21st century baby names i18n, g10n, google unique...?
By bnitz on Jul 03, 2007
I've often complained about Sun's confusing and Silicon-Valley centric product marketing names. Most other tech companies aren't any better. But naming a technical product is much easier than naming a child. After all, if you name your GNOME-based open source desktop "Java Desktop System", it isn't going to be beat up on the playground... at least not too often.
A friend recently wrote about a coworker who named her baby Messiah. This is actually fairly tame when you consider some of the odd names coming out of the U.S. where apparently anything goes (e.g. Moon Unit, Dweezel, Moxie Crimefighter, Pilot Inspekter, Mustang Sally?... ;-) Contrast this with Germany where all baby names must clearly identify gender and be approved by the Standesamt which carefully considers whether the name is weird or confusing. My great-great Grandmother from Pollnow, Pomerania was named August, which doesn't sound obviously female to me. Many names from American literature would probably fail the Standesamt standard; (Scout, Atticus, Harper, Huckleberry, Langhorne...) Based on popular media coverage, I wonder how many of our children's generation will remember that Paris is also the name of a Greek man and a French city?
Unusual names aren't just a recent fad. For example, in the 1600s an English baby boy was named If-Jesus-Had-Not-Died-For-Thee-Thou-Hadst-Been-Damned which is probably just weird enough to zap this blog from "naughty bit" filters of most public library web kiosks in Utah. It would be inconvenient to have a name that is a profanity in another language or one that triggers SPAM filters because it is used in popular email fraud schemes.
Then there is the issue of names which don't translate well in this increasingly globalized world. Some names are unfortunate homonyms in other languages, others can't be pronounced or spelled at all outside of the home country. A few years ago, the citizens of my home town thought they had a wonderful Indian name for the zoo's new tiger. The translation dictionary they used said the word meant love, but it actually meant something closer to prostitute love or lust. A fairly common Irish-American name, Colleen, is almost never used in Ireland because in Irish it simply means girl, which sounds like the kind of name Tarzan would come up with for his baby.
When a resume or CV comes across a corporate office desk, the name is usually prominently displayed in bold-faced type at the very top. A person's name often reveals or suggests their gender, race, ethnicity and religion (e.g. Mohammad, Elijah, Messiah...) This obviously should have no bearing on the person's qualifications for the position, but the opportunity for name-based prejudice certainly exists. A friend told me that Chinese employees were required to take alternate western names in order to make it easier for their U.S. based coworkers to address them. I believe this requirement is too narrowly focused on western needs. It would be much better if westerners in a globalized company became more familiar with non-western names and possibly adopt alternate non-western names if their own name is difficult to pronounce elsewhere. Many non-Western names and meanings are beautiful.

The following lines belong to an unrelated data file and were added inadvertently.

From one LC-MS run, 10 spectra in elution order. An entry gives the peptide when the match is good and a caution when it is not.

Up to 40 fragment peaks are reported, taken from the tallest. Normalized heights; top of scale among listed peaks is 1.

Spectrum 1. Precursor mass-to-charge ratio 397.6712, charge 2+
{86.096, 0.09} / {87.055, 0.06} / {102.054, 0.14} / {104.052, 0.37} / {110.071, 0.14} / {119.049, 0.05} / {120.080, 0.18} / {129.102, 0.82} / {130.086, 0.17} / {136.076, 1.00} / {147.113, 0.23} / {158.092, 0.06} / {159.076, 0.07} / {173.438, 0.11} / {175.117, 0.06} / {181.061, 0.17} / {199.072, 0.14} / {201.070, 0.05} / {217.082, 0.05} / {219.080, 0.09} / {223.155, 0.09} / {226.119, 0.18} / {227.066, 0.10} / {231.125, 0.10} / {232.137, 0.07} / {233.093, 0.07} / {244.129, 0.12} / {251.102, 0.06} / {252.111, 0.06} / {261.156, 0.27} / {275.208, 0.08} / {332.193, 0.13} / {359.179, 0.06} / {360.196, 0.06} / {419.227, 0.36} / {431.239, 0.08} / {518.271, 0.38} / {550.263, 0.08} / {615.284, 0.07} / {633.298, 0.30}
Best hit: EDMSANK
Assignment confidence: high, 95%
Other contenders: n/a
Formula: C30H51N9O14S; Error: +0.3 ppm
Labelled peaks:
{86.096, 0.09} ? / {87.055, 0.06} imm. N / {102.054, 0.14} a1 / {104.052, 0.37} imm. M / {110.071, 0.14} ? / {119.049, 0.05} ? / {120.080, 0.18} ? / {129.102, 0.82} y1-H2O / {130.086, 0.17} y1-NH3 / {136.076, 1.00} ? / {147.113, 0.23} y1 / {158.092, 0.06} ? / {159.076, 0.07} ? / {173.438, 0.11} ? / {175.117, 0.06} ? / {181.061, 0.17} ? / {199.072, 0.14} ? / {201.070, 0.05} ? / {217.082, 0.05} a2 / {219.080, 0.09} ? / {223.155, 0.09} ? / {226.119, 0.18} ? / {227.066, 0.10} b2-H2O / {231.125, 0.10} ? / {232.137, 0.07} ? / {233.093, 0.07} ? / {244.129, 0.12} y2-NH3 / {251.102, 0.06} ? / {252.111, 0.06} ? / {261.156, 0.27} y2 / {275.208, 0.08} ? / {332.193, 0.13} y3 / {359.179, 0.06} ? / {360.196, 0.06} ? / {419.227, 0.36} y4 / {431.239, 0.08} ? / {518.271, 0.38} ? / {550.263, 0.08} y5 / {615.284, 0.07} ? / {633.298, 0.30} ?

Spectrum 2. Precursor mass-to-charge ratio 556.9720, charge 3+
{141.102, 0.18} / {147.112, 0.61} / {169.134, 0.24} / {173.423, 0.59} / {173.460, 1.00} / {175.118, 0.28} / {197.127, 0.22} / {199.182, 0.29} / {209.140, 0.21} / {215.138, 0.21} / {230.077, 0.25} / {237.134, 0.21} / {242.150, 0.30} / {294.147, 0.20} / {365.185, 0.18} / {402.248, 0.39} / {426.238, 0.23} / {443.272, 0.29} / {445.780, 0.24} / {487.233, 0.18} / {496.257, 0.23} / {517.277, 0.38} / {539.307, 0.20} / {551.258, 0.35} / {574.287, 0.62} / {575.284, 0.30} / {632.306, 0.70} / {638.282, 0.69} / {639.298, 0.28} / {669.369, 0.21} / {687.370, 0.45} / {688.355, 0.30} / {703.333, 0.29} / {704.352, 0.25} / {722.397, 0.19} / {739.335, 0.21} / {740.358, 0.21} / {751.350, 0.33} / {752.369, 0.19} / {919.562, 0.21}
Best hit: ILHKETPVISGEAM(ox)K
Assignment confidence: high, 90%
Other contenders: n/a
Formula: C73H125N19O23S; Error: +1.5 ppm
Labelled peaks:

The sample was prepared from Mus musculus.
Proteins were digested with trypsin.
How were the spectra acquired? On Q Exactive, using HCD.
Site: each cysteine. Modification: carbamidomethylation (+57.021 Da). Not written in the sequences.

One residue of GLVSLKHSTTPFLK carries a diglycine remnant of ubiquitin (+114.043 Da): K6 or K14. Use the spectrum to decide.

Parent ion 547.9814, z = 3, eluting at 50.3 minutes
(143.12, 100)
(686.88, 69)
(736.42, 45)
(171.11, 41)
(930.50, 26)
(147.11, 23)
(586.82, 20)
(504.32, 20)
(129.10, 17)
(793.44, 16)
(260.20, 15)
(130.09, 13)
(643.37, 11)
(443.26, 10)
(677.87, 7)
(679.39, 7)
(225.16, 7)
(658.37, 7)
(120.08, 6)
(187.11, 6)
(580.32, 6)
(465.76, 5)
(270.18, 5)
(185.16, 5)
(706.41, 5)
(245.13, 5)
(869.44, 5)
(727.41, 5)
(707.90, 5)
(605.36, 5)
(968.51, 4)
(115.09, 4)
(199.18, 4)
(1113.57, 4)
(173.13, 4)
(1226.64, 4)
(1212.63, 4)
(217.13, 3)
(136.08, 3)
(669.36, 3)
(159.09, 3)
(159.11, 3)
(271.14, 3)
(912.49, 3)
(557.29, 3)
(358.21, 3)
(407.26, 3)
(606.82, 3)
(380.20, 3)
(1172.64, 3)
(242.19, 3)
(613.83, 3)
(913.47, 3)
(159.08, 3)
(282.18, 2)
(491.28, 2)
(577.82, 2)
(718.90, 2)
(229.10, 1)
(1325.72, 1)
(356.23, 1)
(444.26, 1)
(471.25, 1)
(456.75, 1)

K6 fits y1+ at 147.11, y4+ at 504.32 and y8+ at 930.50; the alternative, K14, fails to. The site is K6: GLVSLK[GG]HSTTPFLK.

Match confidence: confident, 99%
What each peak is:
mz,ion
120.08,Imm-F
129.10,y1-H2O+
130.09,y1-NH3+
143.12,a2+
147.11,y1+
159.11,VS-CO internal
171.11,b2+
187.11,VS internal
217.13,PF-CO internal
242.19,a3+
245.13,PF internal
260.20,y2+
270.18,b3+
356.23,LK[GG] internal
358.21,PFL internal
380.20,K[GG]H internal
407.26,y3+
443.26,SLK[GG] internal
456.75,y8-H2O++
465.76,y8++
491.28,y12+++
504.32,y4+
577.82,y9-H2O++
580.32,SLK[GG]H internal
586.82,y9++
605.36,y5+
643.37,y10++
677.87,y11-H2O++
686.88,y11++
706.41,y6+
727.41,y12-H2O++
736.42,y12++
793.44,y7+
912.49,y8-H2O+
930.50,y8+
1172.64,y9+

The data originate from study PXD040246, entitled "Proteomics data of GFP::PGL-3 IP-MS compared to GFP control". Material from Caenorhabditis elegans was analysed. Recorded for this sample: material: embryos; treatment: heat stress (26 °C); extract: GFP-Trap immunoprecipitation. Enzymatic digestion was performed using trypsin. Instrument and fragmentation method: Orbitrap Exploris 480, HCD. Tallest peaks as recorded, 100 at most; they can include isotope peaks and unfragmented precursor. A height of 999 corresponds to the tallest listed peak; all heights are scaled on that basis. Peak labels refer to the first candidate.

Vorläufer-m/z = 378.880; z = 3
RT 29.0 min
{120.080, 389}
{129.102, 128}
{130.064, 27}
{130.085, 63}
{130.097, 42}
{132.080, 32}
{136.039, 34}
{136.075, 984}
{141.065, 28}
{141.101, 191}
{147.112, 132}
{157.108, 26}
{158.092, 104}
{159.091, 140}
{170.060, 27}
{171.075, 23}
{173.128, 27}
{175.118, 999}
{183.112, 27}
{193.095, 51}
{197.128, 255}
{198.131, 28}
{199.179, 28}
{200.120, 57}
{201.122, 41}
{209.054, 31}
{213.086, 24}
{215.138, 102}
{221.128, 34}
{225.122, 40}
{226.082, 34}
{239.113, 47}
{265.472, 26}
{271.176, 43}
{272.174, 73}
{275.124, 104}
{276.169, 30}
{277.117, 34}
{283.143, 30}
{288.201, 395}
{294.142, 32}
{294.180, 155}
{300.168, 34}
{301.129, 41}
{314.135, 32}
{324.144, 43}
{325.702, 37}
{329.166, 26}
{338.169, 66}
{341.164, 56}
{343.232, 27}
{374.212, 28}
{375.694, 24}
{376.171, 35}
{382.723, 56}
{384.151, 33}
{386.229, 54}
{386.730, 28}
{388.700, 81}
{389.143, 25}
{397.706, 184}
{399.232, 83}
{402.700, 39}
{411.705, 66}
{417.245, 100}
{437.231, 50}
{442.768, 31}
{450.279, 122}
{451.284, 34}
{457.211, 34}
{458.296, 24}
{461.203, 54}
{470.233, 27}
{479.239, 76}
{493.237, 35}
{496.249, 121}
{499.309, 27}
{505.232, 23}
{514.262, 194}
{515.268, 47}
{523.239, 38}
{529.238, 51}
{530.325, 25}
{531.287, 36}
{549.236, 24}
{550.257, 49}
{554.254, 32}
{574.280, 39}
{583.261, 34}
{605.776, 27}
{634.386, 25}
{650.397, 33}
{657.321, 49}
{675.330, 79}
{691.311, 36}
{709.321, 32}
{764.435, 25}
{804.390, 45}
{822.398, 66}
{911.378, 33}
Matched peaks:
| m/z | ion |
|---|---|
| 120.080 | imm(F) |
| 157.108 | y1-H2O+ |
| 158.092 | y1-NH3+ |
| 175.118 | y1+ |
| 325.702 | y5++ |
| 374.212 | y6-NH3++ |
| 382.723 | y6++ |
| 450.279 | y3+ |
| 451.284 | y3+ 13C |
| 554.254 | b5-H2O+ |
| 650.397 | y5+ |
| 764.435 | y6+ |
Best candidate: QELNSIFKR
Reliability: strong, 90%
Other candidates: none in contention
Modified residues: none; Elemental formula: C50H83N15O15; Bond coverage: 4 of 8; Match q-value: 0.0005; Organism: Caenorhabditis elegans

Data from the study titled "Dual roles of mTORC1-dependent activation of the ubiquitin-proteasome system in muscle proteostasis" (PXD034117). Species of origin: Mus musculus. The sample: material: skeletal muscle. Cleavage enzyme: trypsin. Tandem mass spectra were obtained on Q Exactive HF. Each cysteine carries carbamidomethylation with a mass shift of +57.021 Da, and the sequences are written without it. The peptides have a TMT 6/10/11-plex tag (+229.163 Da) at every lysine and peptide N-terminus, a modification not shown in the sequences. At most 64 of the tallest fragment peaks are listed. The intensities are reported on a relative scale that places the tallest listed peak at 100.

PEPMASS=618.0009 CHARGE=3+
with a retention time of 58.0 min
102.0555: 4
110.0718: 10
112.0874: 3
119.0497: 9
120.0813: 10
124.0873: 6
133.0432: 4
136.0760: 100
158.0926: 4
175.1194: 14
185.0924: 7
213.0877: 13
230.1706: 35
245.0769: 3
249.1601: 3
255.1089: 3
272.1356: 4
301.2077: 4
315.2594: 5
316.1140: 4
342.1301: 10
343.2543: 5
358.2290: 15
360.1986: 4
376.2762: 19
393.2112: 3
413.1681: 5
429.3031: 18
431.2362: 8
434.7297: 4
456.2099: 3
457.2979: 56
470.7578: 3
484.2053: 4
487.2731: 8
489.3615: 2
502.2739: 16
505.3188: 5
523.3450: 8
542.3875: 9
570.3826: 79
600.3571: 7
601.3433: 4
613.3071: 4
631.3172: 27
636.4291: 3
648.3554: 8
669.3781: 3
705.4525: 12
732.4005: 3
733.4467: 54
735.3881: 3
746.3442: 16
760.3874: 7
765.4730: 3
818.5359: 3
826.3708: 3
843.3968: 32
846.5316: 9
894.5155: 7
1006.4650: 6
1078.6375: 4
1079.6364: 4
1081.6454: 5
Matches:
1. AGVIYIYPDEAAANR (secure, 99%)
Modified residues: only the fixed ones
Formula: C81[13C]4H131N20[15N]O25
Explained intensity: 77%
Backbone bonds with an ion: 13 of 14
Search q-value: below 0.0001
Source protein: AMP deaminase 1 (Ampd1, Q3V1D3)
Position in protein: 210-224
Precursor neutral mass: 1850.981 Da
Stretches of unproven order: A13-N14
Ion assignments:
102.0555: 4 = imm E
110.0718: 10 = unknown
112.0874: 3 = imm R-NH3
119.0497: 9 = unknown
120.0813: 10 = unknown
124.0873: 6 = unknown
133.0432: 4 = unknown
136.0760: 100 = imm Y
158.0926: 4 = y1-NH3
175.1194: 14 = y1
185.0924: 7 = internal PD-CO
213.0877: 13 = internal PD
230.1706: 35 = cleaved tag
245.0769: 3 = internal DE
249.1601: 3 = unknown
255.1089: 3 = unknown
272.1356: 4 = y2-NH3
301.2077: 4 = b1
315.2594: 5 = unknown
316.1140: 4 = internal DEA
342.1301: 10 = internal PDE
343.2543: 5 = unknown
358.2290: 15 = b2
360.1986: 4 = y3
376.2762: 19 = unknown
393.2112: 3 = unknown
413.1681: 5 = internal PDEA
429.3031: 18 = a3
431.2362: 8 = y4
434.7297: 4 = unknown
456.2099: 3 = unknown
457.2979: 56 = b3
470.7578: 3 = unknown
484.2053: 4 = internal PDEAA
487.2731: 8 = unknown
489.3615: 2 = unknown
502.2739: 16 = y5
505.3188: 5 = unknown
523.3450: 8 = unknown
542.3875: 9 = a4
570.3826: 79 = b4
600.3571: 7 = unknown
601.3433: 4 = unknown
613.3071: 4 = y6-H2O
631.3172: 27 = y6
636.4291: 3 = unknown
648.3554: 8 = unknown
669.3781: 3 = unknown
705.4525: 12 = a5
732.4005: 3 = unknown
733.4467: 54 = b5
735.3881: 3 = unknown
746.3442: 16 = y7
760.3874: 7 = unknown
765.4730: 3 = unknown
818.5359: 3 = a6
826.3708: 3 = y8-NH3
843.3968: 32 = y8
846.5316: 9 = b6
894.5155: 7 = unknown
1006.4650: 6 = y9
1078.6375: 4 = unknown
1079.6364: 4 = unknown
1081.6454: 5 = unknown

Most parents hope to give their child a name that is unique enough to avoid confusion with every other Jack and Mohammad1 in the class, and yet not so weird that it causes the child to be beat up on the playground. Until the world standardizes on a fool-proof method for verifying identity, its also wise to choose a name that isn't too common in order to minimize the chance that someone out there will destroy their credit rating or other aspects of their personal reputation. It's regrettable when a rare name is polluted by a famous or infamous celebrity. Part of a recent episode of This American Life told the story of a boy named Shalom a seemingly benign Hebrew word meaning "peace." Unfortunately it was also one of the 72 names of God in Jewish tradition. In the eyes of his rabbi, this caused Shalom to break one of the 10 commandments every time his name appeared on a school paper, lunch sack or his underwear.
We were lucky with our daughter's name. It's ordinary, possibly even slightly too common here in Ireland. It can be pronounced and spelled in Japanese, it sounds similar to a Hindi name meaning sunbeam and could probably be written in hieroglyphics, but it's almost certain to be mispronounced in the U.S. because the spelling is similar to a branded product which is pronounced differently there.
21st century parents have a real challenge on their hands. I don't have a survey tool available, but I'd be interested in hearing favorite boy and girl names from various parts of the world.
1Mohammad is now the 2nd most popular name in the U.K. Jack is still #1.